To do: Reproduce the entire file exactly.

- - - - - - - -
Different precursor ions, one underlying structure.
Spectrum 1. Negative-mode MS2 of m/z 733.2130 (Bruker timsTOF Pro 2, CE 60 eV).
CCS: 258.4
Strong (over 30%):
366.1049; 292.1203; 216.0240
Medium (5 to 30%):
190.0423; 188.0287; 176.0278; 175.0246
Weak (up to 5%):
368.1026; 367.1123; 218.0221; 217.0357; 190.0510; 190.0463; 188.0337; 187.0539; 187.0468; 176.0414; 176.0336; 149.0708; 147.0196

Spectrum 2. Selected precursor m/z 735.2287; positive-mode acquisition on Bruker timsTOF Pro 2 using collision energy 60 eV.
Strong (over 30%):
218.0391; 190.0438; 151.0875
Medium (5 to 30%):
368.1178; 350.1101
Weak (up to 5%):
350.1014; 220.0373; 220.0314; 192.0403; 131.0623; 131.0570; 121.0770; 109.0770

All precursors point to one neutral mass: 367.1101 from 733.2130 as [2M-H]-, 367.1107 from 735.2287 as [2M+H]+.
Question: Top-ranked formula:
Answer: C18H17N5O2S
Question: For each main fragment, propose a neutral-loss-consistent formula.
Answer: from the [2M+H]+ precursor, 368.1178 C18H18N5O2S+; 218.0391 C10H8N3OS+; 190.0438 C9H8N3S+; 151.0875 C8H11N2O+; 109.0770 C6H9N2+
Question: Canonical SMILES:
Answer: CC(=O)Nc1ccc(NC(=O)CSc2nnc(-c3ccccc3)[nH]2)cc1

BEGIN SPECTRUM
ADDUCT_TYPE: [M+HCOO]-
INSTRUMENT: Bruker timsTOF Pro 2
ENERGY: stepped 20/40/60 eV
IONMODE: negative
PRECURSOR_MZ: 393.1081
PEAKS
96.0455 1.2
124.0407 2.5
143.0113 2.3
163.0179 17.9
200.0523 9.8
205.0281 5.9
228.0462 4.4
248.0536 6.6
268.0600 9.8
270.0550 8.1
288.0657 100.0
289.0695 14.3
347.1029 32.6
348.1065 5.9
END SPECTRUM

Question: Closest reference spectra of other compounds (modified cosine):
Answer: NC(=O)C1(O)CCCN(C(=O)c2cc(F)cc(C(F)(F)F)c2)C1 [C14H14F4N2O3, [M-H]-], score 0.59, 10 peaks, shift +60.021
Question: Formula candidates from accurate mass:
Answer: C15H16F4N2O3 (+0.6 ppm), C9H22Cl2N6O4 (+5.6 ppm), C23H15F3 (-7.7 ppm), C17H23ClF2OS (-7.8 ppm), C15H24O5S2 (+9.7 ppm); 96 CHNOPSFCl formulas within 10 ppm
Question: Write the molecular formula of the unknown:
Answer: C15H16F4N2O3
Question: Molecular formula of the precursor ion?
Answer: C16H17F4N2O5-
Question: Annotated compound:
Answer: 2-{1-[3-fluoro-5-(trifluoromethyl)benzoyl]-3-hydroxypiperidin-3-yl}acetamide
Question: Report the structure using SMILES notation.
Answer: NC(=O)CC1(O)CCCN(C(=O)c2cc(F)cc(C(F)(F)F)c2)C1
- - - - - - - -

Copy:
Different precursor ions, one underlying structure.
Spectrum 1. Negative-mode MS2 of m/z 733.2130 (Bruker timsTOF Pro 2, CE 60 eV).
CCS: 258.4
Strong (over 30%):
366.1049; 292.1203; 216.0240
Medium (5 to 30%):
190.0423; 188.0287; 176.0278; 175.0246
Weak (up to 5%):
368.1026; 367.1123; 218.0221; 217.0357; 190.0510; 190.0463; 188.0337; 187.0539; 187.0468; 176.0414; 176.0336; 149.0708; 147.0196

Spectrum 2. Selected precursor m/z 735.2287; positive-mode acquisition on Bruker timsTOF Pro 2 using collision energy 60 eV.
Strong (over 30%):
218.0391; 190.0438; 151.0875
Medium (5 to 30%):
368.1178; 350.1101
Weak (up to 5%):
350.1014; 220.0373; 220.0314; 192.0403; 131.0623; 131.0570; 121.0770; 109.0770

All precursors point to one neutral mass: 367.1101 from 733.2130 as [2M-H]-, 367.1107 from 735.2287 as [2M+H]+.
Question: Top-ranked formula:
Answer: C18H17N5O2S
Question: For each main fragment, propose a neutral-loss-consistent formula.
Answer: from the [2M+H]+ precursor, 368.1178 C18H18N5O2S+; 218.0391 C10H8N3OS+; 190.0438 C9H8N3S+; 151.0875 C8H11N2O+; 109.0770 C6H9N2+
Question: Canonical SMILES:
Answer: CC(=O)Nc1ccc(NC(=O)CSc2nnc(-c3ccccc3)[nH]2)cc1

BEGIN SPECTRUM
ADDUCT_TYPE: [M+HCOO]-
INSTRUMENT: Bruker timsTOF Pro 2
ENERGY: stepped 20/40/60 eV
IONMODE: negative
PRECURSOR_MZ: 393.1081
PEAKS
96.0455 1.2
124.0407 2.5
143.0113 2.3
163.0179 17.9
200.0523 9.8
205.0281 5.9
228.0462 4.4
248.0536 6.6
268.0600 9.8
270.0550 8.1
288.0657 100.0
289.0695 14.3
347.1029 32.6
348.1065 5.9
END SPECTRUM

Question: Closest reference spectra of other compounds (modified cosine):
Answer: NC(=O)C1(O)CCCN(C(=O)c2cc(F)cc(C(F)(F)F)c2)C1 [C14H14F4N2O3, [M-H]-], score 0.59, 10 peaks, shift +60.021
Question: Formula candidates from accurate mass:
Answer: C15H16F4N2O3 (+0.6 ppm), C9H22Cl2N6O4 (+5.6 ppm), C23H15F3 (-7.7 ppm), C17H23ClF2OS (-7.8 ppm), C15H24O5S2 (+9.7 ppm); 96 CHNOPSFCl formulas within 10 ppm
Question: Write the molecular formula of the unknown:
Answer: C15H16F4N2O3
Question: Molecular formula of the precursor ion?
Answer: C16H17F4N2O5-
Question: Annotated compound:
Answer: 2-{1-[3-fluoro-5-(trifluoromethyl)benzoyl]-3-hydroxypiperidin-3-yl}acetamide
Question: Report the structure using SMILES notation.
Answer: NC(=O)CC1(O)CCCN(C(=O)c2cc(F)cc(C(F)(F)F)c2)C1